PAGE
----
Coryell was the innovator of offense whose imprint is still felt in the NFL today. Yet, he is not in the Pro Football Hall of Fame.
Coryell is often referred to as the greatest coach to never win a Super Bowl. A notion of respect that often feels like a backhanded compliment.
More on Coryell
Don Coryell was a true football pioneer and it shouldn't go unnoticed he started a coaching tree as deep and varied as any ever founded, writes Brian Baldinger. More ...
Coryell's teams came close. The Chargers played host to the Raiders in the 1980 AFC Championship Game. Many consider this the Chargers' best team under Coryell. San Diego, however, fell into a big hole early, but came storming back. The Chargers scored late in the game to make it 34-27. The Chargers kicked off but before the Raiders took the field, linebacker Ted Hendricks approached offensive tackle Art Shell on the sidelines and said, "You guys better run out the clock, because we can't stop them."
1968 Baltimore Colts
The Colts were the dominant team in the NFL, ranking second in points scored, and first in points allowed. The NFL was seen as far superior to the fledgling AFL, as evidenced by the Packers two romps in Super Bowls I and II. A Colts victory was a foregone conclusion after steamrolling the Browns 34-0 to win the NFL title game (that's right, the Colts were actually the NFL champions that year). But we all know how this story goes, Joe Namath guaranteed a win and went out and delivered.
1969 Minnesota Vikings
Young Vikings fans will always look at the 1998 team as the closest their squad ever came to winning a Super Bowl. But that is not entirely accurate. The 1969 version was led by five future Hall of Famers while boasting the league's best offense and defense. Many football enthusiasts expected the Vikings to "right the ship" by taking care of the Chiefs and the upstart AFL after the Colts' debacle from the previous year. That did not happen as the Chiefs ended up crushing the Vikings 23-7, and Minnesota went on to lose four Super Bowls.
1973 Los Angeles Rams
The Rams were actually the team of record in the 1960s and 1970s in Los Angeles. The Rams had some great teams that came up short in 1969 and 1975, but the 1973 version might have been the best. The Rams lost two games by a combined three points, nearly duplicating the Dolphins perfect season of the year before. The Rams had eight Pro Bowlers, and a dominating defensive line of Merlin Olsen, Jack Youngblood, Larry Brooks and rookie Fred Dryer. The John Hadl-led offense ranked first in points scored and total yards, while the defense was first in yards allowed. This might have been the best Rams team of the 1970s, and lost at Dallas 27-16.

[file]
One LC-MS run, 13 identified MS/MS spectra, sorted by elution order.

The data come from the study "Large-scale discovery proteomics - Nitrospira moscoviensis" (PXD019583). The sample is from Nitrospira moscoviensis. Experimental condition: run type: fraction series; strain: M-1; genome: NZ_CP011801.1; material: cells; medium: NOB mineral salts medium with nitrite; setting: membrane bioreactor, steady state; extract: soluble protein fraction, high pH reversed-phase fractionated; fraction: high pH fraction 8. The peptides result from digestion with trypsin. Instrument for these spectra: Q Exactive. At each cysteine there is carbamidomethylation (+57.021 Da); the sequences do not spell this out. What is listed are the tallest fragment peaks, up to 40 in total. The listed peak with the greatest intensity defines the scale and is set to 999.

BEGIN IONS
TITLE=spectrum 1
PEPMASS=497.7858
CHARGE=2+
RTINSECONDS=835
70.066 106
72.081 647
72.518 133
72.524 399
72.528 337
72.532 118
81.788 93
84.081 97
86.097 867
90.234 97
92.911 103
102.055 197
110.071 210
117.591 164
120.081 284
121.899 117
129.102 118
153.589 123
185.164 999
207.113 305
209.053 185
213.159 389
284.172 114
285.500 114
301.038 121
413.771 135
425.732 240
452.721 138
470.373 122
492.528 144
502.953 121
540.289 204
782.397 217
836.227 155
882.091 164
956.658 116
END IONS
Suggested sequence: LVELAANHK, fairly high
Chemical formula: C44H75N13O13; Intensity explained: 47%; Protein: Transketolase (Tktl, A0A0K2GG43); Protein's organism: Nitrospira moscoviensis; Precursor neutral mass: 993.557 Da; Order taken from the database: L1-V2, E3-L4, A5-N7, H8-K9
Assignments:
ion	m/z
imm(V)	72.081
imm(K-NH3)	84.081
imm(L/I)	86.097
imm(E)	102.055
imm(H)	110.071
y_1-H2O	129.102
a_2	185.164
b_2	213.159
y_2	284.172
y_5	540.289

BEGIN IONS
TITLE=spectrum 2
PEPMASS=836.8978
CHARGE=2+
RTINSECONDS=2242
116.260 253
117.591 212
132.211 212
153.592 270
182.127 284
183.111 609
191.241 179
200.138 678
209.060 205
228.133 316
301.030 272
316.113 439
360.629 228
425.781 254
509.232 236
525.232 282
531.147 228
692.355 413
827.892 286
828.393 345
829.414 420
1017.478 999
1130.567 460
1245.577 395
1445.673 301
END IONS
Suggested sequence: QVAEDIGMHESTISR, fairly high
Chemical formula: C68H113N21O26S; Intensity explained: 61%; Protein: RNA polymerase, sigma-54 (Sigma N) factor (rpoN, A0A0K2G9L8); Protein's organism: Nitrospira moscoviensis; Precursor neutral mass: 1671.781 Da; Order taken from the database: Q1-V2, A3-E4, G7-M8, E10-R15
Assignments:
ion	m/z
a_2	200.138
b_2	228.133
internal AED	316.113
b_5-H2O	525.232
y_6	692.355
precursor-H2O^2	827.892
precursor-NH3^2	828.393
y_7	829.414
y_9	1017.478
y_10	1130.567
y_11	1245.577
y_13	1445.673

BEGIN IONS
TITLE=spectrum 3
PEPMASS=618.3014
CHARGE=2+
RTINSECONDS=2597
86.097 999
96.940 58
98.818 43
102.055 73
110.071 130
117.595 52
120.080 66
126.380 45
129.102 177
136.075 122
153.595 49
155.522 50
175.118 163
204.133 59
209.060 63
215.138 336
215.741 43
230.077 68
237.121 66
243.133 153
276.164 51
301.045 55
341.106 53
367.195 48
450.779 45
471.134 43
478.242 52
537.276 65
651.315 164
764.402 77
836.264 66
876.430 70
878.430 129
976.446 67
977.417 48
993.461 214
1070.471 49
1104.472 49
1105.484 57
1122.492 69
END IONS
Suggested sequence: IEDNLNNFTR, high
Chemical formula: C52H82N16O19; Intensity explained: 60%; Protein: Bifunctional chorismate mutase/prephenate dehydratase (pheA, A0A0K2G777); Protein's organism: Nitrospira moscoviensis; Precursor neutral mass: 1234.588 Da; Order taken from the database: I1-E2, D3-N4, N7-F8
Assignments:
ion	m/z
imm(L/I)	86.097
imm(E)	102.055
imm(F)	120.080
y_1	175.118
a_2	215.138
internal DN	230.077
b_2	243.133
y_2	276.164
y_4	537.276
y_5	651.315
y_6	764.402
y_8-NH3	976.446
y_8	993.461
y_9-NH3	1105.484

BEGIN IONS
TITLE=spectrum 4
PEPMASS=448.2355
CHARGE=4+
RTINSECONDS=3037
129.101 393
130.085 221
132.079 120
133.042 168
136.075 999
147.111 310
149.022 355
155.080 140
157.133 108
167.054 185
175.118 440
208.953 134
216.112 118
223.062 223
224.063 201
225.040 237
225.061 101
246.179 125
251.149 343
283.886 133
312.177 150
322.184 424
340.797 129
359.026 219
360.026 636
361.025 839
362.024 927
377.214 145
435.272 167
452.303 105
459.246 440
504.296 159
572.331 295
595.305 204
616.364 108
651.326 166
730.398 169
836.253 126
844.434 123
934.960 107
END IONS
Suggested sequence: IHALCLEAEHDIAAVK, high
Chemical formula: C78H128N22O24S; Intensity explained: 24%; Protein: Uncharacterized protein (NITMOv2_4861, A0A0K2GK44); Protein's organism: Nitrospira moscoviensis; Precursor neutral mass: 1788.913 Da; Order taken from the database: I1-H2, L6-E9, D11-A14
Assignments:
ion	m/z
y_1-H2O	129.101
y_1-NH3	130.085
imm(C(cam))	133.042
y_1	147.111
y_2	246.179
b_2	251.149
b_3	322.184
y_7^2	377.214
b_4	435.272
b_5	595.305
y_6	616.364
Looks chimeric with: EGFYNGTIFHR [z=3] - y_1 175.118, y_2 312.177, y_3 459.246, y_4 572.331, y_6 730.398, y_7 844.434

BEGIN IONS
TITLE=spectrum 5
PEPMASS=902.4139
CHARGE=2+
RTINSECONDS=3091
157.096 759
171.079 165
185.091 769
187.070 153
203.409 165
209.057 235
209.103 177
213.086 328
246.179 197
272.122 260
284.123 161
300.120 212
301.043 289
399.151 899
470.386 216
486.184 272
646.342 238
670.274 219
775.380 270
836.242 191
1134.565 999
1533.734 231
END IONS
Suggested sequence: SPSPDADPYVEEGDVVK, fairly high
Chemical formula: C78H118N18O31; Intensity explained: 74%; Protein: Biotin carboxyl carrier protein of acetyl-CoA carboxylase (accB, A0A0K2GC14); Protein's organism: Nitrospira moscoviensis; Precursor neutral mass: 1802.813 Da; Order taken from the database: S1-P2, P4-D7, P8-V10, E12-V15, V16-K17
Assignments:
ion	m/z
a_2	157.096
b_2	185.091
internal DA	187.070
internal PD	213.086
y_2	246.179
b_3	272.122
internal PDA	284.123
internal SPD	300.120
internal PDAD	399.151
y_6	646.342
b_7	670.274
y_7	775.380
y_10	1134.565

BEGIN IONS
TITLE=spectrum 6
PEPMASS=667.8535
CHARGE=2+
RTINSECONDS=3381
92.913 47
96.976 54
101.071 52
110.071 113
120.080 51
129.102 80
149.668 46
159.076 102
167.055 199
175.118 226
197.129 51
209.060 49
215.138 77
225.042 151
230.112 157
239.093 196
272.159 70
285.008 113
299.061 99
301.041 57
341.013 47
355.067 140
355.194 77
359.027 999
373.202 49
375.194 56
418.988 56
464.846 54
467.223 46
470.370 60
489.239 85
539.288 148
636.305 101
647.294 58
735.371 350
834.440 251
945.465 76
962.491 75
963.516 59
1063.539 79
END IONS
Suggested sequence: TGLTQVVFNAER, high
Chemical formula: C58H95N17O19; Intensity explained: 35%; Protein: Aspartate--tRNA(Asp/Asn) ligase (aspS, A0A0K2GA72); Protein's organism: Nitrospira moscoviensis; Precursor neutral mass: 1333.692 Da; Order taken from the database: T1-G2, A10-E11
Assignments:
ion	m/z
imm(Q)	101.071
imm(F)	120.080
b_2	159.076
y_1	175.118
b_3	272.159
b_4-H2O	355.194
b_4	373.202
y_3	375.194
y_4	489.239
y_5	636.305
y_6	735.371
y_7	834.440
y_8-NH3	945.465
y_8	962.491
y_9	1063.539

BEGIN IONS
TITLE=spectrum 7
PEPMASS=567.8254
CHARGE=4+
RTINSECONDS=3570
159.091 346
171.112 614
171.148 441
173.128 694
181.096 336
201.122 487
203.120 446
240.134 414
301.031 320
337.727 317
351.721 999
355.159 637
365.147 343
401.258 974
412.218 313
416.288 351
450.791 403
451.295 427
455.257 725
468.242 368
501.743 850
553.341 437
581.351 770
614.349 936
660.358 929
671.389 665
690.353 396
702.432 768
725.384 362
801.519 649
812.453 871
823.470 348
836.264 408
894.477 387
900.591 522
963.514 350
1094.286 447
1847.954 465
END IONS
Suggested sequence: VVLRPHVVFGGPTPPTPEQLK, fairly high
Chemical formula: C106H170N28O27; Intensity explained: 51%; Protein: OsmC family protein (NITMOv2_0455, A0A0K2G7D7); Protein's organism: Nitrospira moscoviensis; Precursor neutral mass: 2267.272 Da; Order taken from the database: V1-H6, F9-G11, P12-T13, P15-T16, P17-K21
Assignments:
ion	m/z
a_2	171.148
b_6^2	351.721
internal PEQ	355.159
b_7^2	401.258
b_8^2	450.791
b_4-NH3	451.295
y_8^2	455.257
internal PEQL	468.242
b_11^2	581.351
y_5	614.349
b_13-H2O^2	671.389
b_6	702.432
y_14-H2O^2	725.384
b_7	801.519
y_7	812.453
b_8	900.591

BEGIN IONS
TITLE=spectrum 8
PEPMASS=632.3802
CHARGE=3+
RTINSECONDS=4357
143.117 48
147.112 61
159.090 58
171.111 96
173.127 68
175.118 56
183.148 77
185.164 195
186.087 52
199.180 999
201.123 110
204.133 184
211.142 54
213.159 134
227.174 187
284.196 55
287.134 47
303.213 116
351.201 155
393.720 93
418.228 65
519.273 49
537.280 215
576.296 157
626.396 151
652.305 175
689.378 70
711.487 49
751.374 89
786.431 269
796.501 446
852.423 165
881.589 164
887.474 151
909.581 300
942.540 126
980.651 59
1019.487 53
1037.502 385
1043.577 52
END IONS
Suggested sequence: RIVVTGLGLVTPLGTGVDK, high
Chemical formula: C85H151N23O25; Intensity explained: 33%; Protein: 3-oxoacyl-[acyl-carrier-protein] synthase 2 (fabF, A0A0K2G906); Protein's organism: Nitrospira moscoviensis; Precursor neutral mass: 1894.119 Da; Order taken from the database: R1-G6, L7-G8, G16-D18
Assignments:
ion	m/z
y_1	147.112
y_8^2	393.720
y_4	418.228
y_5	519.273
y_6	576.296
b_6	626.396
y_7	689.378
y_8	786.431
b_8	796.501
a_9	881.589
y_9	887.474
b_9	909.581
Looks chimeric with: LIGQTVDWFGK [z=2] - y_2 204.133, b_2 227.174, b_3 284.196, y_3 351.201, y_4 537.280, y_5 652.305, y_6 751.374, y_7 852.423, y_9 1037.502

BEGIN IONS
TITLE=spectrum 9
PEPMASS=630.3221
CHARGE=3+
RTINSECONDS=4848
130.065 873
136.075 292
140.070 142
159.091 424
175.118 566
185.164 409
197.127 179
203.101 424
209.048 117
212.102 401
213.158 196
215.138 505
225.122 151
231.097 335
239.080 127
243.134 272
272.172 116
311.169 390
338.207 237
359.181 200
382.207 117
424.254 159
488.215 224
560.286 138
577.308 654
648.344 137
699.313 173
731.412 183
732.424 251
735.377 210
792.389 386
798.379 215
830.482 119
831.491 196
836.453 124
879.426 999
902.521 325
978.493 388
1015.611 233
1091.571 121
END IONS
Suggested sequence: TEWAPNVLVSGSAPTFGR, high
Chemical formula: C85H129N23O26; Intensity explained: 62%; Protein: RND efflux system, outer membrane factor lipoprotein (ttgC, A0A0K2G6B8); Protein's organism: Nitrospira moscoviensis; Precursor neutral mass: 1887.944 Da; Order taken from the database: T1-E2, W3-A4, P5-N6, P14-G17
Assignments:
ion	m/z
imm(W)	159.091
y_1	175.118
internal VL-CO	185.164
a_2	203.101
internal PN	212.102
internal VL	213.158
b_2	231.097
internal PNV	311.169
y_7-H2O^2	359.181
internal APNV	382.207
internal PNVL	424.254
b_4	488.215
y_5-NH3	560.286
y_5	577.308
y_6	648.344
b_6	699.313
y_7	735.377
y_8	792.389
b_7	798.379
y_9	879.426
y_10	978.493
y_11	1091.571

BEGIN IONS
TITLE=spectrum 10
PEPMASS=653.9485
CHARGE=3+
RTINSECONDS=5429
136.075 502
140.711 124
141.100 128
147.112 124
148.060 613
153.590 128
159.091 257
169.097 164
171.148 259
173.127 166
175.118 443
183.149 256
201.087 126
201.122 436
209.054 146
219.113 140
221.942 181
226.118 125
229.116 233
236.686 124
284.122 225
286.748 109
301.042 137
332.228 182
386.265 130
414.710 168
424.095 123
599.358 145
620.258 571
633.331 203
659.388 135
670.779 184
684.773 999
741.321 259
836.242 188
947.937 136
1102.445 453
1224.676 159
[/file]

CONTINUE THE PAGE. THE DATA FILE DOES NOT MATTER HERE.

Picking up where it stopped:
1998 Minnesota Vikings
Randall Cunningham directed the Vikings' offense, which set an NFL record for most points (556). Minnesota became only the third team in NFL history to win 15 games in a season, and came within only three points of going undefeated. The Vikings also had at least two future Hall of Famers, Randall McDaniel and John Randle, along with Cris Carter and Randy Moss who could eventually join them in Canton. The Vikings figured to breeze past the Falcons -- who were good at 14-2 -- in the NFC Championship Game. But Gary Anderson missed his first field goal of the season, allowing the Falcons to win in overtime.
2007 New England Patriots
It will be interesting to see how history remembers the 2007 Patriots -- the first NFL team to go 16-0 in the regular season. They set an NFL record with 589 points behind future Hall of Famers Tom Brady and Randy Moss. But the team also was penalized for video taping opposing teams' defensive signals. The Patriots were tested in the playoffs by the Jaguars and Chargers, but most experts figured they would roll past the Giants, who they beat 38-35 in the final week of the regular season. The Giants, however, prevailed 17-14 in Super Bowl XLII.
Others receiving votes:
1967 Oakland Raiders: Maybe the best team in AFL history.
1983 Washington Redskins: Dominant, but humiliated in the Super Bowl.
1986 Chicago Bears: This defense actually set the record for fewest points allowed, but QB play did them in.
1986 Cleveland Browns: Poor Marty Schottenheimer.
1990 Buffalo Bills: A little too gimmicky.
1991 Philadelphia Eagles: Good defense, but Redskins were a better team that year.